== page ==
Any time you have different metals (copper, stainless steel, etc.) in a pool, you create a battery. Some amount of current flows between the metals. The electrons that make up the current are supplied by one of the metals, giving up bits of itself in the form of metal ions to the pool water. This is called galvanic corrosion. Galvanic corrosion causes plaster discoloration and metal erosion. The best way to inhibit the effect of galvanic corrosion is to use a zinc anode. Zinc is a metal that gives up its metal ions faster than other metals in the pool. In other words, the zinc anode will erode instead of other metals (pool light, rails, heater, light niche, ladder, etc.). The zinc ions will not discolor the pool plaster. The zinc anode should be replaced after half of it has eroded.
If you’ve looked through my website you know I’ve worked on many pools with rebar corrosion issues. Rebar stains are troublesome and costly. Trust me, you do not want one but if your pools reveals a rebar bleed you want to get it treated as quickly as possible- and, if it’s a salt water pool, timing is critical. Remember, SALT ACCELERATES THE CORROSION PROCESS! Rebar stains in salt water pools are ALWAYS more extensive than traditional chlorine pools. The longer you wait the more it spreads. It does not go away. Do you remember when your pool was built? Remember the spider web of rebar all tied together? Well, all the metal has the potential to rust. It may only start in one spot but it slowly spreads with the metal rebar acting like a fuel for the corrosion.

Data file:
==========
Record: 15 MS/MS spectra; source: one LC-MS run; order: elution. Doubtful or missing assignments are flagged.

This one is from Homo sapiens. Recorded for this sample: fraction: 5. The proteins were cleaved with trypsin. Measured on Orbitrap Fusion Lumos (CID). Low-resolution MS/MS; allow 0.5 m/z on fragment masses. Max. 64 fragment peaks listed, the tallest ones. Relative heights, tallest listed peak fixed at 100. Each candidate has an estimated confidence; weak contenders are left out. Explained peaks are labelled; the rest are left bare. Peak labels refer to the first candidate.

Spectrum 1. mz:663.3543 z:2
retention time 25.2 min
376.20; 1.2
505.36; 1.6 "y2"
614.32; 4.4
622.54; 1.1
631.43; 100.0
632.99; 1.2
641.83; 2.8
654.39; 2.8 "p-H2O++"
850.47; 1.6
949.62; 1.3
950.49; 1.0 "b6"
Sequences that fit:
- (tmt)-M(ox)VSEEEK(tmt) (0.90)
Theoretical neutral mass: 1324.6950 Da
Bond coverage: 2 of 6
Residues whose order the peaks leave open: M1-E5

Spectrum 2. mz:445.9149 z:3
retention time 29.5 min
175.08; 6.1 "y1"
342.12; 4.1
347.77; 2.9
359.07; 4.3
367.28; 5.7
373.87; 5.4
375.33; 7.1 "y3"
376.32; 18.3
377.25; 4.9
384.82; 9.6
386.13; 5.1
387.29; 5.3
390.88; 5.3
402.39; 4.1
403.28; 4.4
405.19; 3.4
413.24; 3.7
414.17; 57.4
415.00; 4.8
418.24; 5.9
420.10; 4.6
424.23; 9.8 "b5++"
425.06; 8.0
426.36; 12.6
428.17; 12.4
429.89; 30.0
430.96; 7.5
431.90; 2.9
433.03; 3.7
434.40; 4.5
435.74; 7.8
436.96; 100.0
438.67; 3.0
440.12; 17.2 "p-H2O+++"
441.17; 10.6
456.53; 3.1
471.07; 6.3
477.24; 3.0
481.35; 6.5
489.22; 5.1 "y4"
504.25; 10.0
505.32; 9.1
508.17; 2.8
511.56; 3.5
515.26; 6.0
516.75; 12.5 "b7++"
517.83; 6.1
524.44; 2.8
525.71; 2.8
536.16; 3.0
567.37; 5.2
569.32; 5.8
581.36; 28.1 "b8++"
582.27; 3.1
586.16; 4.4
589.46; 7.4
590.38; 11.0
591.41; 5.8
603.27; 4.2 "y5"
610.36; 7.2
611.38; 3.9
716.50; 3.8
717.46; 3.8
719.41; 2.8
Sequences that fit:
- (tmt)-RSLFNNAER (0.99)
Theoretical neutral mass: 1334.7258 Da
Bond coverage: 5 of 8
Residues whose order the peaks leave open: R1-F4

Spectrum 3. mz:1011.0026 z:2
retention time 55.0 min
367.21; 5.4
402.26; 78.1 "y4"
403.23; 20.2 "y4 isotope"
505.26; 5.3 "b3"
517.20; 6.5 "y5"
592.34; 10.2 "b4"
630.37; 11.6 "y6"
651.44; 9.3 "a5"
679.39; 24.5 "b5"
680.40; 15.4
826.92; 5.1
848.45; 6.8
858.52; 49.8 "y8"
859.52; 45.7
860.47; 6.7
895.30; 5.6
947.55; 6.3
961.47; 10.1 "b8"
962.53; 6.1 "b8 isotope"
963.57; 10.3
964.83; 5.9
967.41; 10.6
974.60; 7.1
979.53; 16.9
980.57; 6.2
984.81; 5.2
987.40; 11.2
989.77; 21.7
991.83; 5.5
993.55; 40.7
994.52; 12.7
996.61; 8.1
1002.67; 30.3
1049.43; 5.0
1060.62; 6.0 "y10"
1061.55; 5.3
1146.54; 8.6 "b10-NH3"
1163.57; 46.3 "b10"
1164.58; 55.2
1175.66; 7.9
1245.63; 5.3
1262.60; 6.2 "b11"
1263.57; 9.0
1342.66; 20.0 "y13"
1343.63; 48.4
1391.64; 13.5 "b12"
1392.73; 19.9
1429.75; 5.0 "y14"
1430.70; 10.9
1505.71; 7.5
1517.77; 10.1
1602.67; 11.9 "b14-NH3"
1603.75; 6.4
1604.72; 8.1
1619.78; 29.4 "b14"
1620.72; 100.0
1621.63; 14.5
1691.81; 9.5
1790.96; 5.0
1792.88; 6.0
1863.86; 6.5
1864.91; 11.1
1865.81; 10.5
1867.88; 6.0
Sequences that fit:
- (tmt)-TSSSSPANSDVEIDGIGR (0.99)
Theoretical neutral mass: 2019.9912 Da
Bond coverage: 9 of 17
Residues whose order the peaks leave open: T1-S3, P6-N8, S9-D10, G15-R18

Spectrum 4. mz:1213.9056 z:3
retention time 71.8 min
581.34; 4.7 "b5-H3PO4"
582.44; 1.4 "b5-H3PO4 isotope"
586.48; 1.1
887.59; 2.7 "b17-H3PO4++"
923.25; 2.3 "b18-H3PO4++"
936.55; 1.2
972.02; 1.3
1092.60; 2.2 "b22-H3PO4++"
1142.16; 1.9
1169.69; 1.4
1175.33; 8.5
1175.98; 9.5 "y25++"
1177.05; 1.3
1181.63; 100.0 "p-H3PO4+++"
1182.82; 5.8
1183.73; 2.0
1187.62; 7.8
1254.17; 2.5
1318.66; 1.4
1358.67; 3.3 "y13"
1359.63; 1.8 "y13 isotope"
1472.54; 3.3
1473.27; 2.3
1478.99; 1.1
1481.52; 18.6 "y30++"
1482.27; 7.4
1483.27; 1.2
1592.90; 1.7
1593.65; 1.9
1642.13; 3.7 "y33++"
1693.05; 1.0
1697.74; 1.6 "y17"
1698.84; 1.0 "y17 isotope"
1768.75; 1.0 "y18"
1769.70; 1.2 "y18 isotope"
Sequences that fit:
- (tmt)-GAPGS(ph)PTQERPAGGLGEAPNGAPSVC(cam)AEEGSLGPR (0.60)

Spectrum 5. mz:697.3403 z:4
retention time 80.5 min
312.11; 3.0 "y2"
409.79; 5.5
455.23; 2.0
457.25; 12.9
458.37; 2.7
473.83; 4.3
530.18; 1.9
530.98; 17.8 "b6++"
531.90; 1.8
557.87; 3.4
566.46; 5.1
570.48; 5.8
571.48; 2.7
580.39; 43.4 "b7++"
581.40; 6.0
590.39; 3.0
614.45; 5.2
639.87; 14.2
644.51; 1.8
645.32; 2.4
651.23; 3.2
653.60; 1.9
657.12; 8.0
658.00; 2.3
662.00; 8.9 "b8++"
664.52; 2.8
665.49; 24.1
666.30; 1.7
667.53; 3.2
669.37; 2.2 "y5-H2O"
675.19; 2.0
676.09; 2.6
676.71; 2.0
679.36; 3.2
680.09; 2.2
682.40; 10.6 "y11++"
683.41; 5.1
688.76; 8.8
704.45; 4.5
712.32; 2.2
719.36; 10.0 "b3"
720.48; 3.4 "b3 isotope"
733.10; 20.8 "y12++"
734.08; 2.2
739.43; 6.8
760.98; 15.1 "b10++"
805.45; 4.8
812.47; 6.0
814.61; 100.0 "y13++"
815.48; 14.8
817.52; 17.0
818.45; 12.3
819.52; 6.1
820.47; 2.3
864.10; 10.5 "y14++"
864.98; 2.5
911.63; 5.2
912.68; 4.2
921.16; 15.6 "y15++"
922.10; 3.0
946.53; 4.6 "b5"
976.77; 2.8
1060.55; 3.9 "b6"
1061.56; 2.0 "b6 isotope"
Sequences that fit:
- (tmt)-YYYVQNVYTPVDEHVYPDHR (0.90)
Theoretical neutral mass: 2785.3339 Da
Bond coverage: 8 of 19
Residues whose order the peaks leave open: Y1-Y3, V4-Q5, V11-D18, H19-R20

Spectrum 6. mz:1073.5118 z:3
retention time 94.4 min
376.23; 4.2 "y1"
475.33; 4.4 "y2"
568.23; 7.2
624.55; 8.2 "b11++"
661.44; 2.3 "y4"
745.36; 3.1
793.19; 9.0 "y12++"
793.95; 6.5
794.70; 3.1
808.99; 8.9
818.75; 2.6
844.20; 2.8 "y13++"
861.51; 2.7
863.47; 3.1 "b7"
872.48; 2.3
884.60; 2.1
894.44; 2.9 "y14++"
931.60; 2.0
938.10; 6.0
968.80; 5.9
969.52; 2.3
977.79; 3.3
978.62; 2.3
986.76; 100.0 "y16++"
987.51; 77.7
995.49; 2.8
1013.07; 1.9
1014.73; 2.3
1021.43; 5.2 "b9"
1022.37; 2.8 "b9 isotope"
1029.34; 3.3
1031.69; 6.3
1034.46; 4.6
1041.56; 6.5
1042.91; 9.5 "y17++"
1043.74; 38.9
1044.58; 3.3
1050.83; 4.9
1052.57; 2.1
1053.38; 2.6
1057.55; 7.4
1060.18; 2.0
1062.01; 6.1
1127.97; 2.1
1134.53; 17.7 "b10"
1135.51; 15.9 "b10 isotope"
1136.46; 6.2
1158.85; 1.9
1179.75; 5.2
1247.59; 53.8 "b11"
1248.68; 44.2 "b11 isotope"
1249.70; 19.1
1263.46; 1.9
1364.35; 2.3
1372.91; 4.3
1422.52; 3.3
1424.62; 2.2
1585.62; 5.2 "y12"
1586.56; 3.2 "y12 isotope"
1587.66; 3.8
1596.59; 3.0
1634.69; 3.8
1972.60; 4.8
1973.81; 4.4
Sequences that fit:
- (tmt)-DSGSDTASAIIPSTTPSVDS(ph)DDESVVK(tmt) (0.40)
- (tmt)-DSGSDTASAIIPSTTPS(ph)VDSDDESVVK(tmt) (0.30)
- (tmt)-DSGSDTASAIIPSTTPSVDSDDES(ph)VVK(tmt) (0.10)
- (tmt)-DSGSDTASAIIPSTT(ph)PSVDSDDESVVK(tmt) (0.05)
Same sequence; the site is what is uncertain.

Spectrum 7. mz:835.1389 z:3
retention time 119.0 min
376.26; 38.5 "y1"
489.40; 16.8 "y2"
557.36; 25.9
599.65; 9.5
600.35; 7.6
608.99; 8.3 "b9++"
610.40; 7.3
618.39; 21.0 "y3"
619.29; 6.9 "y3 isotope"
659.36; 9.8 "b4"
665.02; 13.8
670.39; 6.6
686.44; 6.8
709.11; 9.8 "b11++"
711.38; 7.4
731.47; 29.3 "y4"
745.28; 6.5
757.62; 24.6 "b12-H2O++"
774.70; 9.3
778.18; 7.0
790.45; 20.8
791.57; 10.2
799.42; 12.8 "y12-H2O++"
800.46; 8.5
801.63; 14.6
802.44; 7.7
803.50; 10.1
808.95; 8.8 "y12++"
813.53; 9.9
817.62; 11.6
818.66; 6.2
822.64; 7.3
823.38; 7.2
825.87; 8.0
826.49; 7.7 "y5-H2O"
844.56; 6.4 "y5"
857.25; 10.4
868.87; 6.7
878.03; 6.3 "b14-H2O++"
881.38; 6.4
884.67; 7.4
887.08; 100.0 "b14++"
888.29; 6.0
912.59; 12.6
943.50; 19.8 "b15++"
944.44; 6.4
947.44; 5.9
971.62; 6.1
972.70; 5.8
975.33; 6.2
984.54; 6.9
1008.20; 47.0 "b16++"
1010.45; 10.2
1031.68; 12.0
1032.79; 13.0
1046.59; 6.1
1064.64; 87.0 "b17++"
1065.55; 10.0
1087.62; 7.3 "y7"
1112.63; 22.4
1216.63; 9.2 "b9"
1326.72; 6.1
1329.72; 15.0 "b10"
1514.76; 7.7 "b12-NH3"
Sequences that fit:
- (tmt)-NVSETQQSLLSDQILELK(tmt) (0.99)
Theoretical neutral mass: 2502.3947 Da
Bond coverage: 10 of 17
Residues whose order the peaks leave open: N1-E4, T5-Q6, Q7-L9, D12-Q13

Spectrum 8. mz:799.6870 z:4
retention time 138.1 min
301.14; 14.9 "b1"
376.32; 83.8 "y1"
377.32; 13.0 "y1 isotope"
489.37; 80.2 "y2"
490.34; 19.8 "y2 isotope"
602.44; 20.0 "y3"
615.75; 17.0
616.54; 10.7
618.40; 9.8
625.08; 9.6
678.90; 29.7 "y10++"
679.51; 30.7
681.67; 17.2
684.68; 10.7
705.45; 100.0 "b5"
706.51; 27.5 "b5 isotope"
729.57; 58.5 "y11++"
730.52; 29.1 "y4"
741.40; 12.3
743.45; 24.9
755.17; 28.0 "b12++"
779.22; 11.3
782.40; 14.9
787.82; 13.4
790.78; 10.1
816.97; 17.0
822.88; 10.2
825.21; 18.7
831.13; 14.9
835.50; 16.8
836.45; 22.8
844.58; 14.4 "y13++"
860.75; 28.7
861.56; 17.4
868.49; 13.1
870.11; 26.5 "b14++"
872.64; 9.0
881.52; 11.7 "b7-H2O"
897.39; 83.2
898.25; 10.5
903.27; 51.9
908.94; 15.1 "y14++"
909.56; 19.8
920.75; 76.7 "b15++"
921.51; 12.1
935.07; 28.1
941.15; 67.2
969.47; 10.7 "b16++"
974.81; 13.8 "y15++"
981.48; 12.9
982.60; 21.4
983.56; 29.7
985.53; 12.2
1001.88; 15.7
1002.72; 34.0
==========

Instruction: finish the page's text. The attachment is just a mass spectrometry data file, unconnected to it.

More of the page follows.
If you have a salt water chlorine generator I recommend having an anode in your pool as salt is so corrosive.
Pool Tool is the go-to supplier for swimming pool anodes.
You can find zinc balls on-line with a simple keyword search.
So, do zinc anodes truly work? Yes, they will inhibit corrosion, it’s to what degree that’s difficult to measure. Old-timers swear by them and for the amount of money you might spend repairing corroded rebar, $30 is worth it to me. I have one in my pool!